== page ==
"Hey, get that light out of my face." "Shut up and stay in that chair, or we'll cuff you to it. We have gotten complaints that you are impersonating mineral spirits." Can't you read detective? I am mineral spirits, look at my label." "I see your label buddy, but you could have printed that up with any computer. I know for a fact that real mineral spirits are clear. What's up with your milky color, and why do you have to be shaken before use?" "Hey do I look like some sort of a rocket scientist? I don't know, that's the way I was made. I'm special, greener, and better for the environment." "Whatcha mean you're green, does that mean you could be drunk, or poured into the bay?" "Whoa there, you can't drink me, or pour me into the bay. I can kill fish you know." "'Yeah? So what make you green then?" "Well for starters there are actually less solvents in me, maybe as low as 15% by volume and there might be as much as 40%, they don't tell me exactly how much. That makes me safer, and I want my lawyer, now! I ain't saying anything else copper."
I was going to install a 1000 watt through hull transducer, and was nearly out of mineral spirits, so on the way to the job I stopped to buy some, along with a tube of fast cure 3M 5200 goo to seal it. All that was on the shelf was the "Green" version of mineral spirits. Okay I thought, I'll try the Kermit version, I'm a sort of eco dude. I have also stopped using high sulfur coal in the fireplace, so why not?
As it turns out, buying the green milky mineral spirits stuff was a really big mistake. This product, at least for my intended use falls squarely into the same category I place using waxed paper as toilet tissue, or drying your car with Saran wrap.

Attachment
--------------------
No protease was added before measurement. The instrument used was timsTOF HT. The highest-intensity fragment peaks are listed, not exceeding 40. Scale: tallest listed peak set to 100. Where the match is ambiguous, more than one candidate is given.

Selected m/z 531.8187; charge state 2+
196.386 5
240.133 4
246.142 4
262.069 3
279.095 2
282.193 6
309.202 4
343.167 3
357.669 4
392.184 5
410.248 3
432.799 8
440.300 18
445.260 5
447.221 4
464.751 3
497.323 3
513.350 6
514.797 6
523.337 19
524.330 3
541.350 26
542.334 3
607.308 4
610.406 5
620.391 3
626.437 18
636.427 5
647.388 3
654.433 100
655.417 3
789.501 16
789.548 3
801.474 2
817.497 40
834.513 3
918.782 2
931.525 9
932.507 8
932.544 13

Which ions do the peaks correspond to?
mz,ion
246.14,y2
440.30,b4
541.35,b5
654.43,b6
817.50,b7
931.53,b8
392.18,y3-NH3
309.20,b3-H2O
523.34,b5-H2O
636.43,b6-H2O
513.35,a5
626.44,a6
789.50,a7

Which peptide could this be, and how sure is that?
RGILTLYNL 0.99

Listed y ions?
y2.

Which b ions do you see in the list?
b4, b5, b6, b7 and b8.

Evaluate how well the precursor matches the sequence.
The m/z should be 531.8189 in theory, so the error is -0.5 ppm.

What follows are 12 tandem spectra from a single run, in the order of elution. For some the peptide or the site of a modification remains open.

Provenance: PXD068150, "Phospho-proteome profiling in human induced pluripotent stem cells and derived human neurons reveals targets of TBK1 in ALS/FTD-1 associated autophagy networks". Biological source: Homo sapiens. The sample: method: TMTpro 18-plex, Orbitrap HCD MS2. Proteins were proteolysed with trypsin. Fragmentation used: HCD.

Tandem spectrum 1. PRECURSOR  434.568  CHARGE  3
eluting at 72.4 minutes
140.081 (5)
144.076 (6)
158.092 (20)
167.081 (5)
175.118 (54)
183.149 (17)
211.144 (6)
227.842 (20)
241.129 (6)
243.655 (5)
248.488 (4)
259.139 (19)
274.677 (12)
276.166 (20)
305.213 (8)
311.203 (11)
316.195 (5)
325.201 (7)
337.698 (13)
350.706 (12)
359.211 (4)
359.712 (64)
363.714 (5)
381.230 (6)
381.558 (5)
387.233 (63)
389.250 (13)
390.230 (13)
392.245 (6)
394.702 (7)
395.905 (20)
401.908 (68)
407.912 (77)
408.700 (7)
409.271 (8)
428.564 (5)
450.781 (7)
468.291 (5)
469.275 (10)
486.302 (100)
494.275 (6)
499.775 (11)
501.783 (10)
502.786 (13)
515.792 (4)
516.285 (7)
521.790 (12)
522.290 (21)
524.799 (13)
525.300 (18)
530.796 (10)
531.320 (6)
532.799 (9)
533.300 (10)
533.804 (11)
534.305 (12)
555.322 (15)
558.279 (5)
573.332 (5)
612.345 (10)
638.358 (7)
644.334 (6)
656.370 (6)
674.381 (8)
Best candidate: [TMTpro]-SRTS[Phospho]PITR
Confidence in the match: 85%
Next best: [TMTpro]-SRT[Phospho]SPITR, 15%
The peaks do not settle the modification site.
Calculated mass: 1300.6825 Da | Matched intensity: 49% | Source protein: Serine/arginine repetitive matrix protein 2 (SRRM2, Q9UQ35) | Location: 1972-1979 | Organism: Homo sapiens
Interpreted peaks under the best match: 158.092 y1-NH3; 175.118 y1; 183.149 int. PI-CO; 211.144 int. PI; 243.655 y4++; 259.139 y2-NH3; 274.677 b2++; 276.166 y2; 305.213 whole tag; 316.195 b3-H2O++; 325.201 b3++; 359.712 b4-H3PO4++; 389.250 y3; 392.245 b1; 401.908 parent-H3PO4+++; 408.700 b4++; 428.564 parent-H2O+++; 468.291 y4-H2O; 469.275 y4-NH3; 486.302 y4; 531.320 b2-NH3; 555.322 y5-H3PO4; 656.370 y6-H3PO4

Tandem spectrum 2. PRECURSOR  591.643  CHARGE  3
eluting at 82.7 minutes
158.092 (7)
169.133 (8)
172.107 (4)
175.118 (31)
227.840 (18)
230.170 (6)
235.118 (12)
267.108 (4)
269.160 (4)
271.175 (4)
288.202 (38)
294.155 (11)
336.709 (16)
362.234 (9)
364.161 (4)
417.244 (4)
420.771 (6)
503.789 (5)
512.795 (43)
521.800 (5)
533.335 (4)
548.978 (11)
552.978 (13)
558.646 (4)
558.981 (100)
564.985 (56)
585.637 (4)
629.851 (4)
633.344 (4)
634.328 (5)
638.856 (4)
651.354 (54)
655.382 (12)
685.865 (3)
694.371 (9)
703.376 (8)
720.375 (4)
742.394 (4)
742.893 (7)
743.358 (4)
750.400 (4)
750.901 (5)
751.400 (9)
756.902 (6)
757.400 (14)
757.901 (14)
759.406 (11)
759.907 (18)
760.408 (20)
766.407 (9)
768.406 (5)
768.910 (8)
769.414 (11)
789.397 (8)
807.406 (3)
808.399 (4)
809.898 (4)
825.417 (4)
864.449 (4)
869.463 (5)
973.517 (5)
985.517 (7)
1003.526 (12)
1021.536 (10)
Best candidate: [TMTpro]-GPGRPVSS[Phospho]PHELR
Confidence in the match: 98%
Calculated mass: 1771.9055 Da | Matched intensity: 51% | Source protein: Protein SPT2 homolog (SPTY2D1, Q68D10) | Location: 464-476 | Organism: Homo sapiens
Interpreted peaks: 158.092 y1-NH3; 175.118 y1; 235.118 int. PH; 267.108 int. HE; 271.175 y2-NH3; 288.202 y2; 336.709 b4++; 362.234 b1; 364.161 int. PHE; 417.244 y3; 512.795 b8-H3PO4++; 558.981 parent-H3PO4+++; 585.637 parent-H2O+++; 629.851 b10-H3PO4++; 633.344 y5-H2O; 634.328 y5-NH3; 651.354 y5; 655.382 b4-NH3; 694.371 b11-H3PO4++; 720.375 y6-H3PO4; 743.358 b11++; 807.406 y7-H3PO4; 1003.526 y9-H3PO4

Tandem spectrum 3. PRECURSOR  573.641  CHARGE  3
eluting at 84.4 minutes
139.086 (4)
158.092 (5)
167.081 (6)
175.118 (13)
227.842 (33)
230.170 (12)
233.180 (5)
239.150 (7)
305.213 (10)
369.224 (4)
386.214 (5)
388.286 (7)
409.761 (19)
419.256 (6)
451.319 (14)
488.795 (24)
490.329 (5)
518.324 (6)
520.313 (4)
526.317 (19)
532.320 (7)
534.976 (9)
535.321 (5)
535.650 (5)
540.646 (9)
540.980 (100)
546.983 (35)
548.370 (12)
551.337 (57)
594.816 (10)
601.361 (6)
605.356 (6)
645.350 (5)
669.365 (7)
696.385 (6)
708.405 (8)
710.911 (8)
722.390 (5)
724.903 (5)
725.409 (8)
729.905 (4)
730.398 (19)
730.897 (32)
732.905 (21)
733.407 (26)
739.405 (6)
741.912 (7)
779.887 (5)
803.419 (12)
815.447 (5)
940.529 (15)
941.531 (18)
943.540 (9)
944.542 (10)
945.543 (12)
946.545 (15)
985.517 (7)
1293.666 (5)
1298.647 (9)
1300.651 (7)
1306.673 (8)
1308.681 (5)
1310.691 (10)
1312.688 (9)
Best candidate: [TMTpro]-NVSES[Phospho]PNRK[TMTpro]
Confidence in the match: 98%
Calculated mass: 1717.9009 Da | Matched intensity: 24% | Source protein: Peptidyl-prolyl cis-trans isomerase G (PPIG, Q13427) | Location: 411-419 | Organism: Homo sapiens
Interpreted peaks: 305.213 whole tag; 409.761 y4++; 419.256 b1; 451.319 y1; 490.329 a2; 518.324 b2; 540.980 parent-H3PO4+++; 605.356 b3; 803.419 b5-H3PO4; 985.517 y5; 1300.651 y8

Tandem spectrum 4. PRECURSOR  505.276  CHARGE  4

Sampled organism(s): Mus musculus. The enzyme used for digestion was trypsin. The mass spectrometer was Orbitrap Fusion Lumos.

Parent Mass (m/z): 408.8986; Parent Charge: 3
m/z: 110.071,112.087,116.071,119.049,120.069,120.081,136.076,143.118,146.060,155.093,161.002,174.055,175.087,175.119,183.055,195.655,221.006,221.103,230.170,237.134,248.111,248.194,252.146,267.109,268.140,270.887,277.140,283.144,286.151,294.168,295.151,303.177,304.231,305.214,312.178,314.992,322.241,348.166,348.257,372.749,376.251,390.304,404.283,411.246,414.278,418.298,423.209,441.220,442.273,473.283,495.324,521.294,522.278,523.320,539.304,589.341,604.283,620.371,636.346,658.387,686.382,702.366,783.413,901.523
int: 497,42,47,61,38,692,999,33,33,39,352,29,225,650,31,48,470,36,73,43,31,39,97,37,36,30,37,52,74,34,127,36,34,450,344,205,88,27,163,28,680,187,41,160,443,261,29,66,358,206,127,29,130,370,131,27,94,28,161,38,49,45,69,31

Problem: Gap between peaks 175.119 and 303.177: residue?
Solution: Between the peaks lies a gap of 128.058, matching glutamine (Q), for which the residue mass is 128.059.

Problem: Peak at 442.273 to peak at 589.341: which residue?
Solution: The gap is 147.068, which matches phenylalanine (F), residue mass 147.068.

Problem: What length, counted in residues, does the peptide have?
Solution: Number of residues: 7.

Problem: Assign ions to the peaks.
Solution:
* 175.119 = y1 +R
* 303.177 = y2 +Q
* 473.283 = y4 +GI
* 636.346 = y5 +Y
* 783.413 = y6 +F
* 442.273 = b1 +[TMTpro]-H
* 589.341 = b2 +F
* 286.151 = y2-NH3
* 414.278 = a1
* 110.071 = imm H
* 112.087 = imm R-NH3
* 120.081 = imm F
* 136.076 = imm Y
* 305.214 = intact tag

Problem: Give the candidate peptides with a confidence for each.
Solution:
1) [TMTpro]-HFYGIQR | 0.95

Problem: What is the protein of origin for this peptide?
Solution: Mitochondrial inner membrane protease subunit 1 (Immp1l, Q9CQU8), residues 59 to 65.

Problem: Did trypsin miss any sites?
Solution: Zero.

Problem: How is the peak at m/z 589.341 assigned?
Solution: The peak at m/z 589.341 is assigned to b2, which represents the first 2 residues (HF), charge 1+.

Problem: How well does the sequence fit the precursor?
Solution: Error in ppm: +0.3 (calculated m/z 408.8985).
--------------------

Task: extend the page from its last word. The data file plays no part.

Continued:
I'm a really conservative transducer installer, and I do this job very carefully. There is one thing I know for a fact in this business. If you sink, or burn the boat down to the water line, you will have to find another source of income and get a new ego. I clean the hull with acetone, use sandpaper to give the bonding area some tooth, and apply prodigious quantities of 3M 5200 to insure I have no gaps. When the transducer is tightened down against the hull, the excess is squeezed out.
Cleaning up the aftermath is straight forward. A rag, or paper towels are used to wipe off the brunt of the excess. and then using mineral spirits, the balance of the 3M 5200 is cleaned up in a couple of minutes. Enter the half and half cream looking green stuff. I pour it on a wad of toweling, and start to wipe off the remaining goo. A little comes off, and the balance just gets smeared around, more paper towels, and a lot more pseudo mineral spirits, and a little more 5200 is removed. This goes on for about ten more minutes, with most of the green mineral spirits gone along with half a roll of paper towels, and I realize this stuff is never going to do the job. Since this is the fast cure version of 3M 5200, I am now running out of clean up time.
Mumbling expletives, I crawl out from under the boat, get into the truck and go to the hardware store. At Ace Hardware on the shelf is the real stuff with 100% white spirits. Back to the boat go I, and with only three paper towels, and a couple of minutes the job is done.
As you have now figured out, I don't have a single good thing to say about this product, and I can think of no reason to have it on a boat at all. As you can tell, I was more than a little irritated about this stuff posturing as mineral spirits. I'm not a chemical engineer, but I think the reason this product is so inexpensive, and that it is green is because it hardly has any mineral spirits in it at all. I'm buying the 15% by volume end of the equation. If you see green shammies made out of recycled waxed paper and Saran wrap, I would avoid it also.